Macroinvertebrates, or stream bugs, have been the focus of much debate amongst New Zealand’s freshwater science fraternity in recent times. To address declining water quality, the New Zealand government has proposed a National Objectives Framework (NOF), which includes a set of national bottom line values (or limits) for key indicators of freshwater ecosystem health. Exclusion of what is a universally accepted indicator of aquatic health (macroinvertebrates) has generated considerable criticism. Indeed, New Zealand’s stance is inconsistent with international approaches, such as the UK’s implementation of the EU Water Directive. One reason put forward for this exclusion is uncertainty about the reliability of established measures such as the Macroinvertebrate Community Index (MCI). However, I believe a more fundamental issue is about whether the indicators proposed (mainly water quality) are sufficient to ensure that the health of our freshwaters is maintained.
So what’s all the fuss?
There’s plenty of evidence that demonstrates clear links between the health of macroinvertebrate communities and water quality. Why, then, do we need to monitor bugs AND water quality? Aren’t water quality measures adequate stand-ins (or surrogates)? Surely they provide an adequate picture of ecosystem health?
To answer this, we need to turn the question around. Why measure water quality? The answer is complex. We live in a world with competing demands for limited resources. Water quality guidelines reflect these competing demands and attempt to satisfy all users (including ecosystems).
Ecosystems provide services
Underpinning all of these demands is the need for healthy, functioning ecosystems that provide essential ecosystem services, such as whitebait fishing (food), removal of contaminants (water purification) and stabilization of river banks (erosion control). By monitoring water quality, we’re really monitoring the health of these ecosystem services.
Macroinvertebrates provide us with services too. Ask any trout fisherman about stream bugs and he’ll pull out his favourite fly! They’re not just fish food though. They have various roles within streams. They break down leaves, releasing nutrients for other organisms to use. They’re mostly around for quite some time, integrating responses to water quality over time. In contrast, water quality measures usually only tells us what’s happening at one point in time.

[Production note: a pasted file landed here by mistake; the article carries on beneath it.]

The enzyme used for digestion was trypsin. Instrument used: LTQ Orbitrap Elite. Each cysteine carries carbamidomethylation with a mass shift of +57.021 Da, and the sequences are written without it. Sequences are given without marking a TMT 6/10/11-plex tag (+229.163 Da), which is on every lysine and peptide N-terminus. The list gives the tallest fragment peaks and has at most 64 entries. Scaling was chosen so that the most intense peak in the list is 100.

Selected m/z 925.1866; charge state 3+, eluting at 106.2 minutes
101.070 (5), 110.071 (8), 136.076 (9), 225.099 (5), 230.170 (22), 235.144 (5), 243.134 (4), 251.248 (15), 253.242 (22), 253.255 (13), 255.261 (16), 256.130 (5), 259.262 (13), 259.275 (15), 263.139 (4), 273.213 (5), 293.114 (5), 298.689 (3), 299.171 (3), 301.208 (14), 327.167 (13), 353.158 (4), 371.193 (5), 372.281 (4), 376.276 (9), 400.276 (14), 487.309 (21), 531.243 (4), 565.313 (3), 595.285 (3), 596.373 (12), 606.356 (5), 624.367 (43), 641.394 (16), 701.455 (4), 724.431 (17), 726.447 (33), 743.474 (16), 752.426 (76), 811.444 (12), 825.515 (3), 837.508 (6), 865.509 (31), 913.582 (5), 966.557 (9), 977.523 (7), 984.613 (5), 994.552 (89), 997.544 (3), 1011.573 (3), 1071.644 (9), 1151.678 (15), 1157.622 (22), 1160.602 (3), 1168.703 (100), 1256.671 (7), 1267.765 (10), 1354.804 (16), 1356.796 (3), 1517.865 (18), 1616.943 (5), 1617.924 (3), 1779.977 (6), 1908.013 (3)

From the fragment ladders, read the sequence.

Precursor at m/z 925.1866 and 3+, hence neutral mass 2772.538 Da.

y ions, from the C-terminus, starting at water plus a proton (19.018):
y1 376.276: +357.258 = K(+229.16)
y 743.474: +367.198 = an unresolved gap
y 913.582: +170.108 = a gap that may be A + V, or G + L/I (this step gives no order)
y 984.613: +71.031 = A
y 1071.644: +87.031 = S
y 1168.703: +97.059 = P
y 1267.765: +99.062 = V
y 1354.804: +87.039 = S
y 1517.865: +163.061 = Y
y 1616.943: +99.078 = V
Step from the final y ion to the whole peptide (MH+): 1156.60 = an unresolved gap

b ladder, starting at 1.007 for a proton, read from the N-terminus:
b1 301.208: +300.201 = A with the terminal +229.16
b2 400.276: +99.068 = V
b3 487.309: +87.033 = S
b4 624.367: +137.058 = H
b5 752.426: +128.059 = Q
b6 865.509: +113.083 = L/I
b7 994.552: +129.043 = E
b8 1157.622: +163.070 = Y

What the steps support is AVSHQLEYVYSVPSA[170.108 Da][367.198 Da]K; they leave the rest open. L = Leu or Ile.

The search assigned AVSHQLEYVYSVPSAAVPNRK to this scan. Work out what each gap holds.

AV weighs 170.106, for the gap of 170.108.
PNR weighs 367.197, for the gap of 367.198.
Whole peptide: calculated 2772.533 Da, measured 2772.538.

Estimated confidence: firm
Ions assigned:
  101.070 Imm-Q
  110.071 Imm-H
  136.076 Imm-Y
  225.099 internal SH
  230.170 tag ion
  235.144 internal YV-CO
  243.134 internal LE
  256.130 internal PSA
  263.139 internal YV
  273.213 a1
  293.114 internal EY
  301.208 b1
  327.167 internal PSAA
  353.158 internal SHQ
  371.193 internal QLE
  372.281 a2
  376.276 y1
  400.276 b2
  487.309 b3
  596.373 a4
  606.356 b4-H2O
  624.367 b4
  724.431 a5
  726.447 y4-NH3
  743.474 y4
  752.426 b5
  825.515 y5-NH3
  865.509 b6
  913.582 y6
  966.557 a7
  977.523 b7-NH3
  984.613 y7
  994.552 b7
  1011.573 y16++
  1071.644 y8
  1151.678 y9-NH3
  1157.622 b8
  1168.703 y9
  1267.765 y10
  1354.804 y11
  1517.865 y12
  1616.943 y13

Do surrogates tell the whole story?
For water quality measures to be useful surrogates of ecosystem health, we need to have a good understanding of how they are related. Let’s consider two examples. Imagine a rural stream with excessive algal growth. Macroinvertebrates will be smothered, flow reduced and only certain types of macroinvertebrates will live there. We know that under stable stream flow conditions, algal growth is controlled largely by how much phosphorus and/or nitrogen is present. Therefore, measuring phosphorus and nitrogen in the water may be enough to gauge stream health.
What if there were lots of different factors that could be affecting the macroinvertebrates? In urban streams, they’re are typically exposed to a combination of factors, like low oxygen levels, high heavy metals concentrations, high temperatures and lots of sediment, caused by a multitude of activities within a catchment. In this case, using any single water quality measure is unlikely to reflect these complex relationships.
What’s the answer?
So, do we need to measure aquatic ecosystem health in its entirety? Is it even feasible to do so? And how does this help ecosystem managers do a better job? Recently developed methods, such as the Stream Ecological Valuation (SEV) method, attempt to do this. Using this method, ecosystem health is defined by a number of stream functions (which contribute to ecosystem services), which are determined using a mix of water quality, physical habitat and biotic (including macroinvertebrates) indicators. The limitation of course is that the world is not necessarily just the sum of its parts.
Do we need macroinvertebrates in the National Objectives Framework? In my view the answer is yes. The recent draft decision (Section 332) by the Board of Inquiry into the Ruataniwha Irrigation scheme accepted that “an approach based on ecological health [in this case indicated by macroinvertebrates] rather than toxicity is more likely to give effect to the NPSFM [National Policy Statement on Freshwater]”. But is measuring macroinvertebrates enough? The intention of the NPSFM is “to safeguard the life supporting capacity, ecosystem processes and indigenous species including their associated ecosystems of fresh water, in sustainably managing the use and development of land, and the discharges of contaminants”. Does this not suggest a holistic approach to how we measure ecosystem health is required?
Whilst water quality indicators are relatively easy to measure, they are not without problems when it comes to interpreting ecological significance (the subject of a future post). So while they may ‘appear’ to represent a pragmatic solution that relate the effects of land management to the health of our aquatic ecosystems, in my view we should not shirk from developing more direct measures. Surely the long-term goal should be to have a more ecological approach to setting national bottom lines for our freshwater resources.
By Ngaire Phillips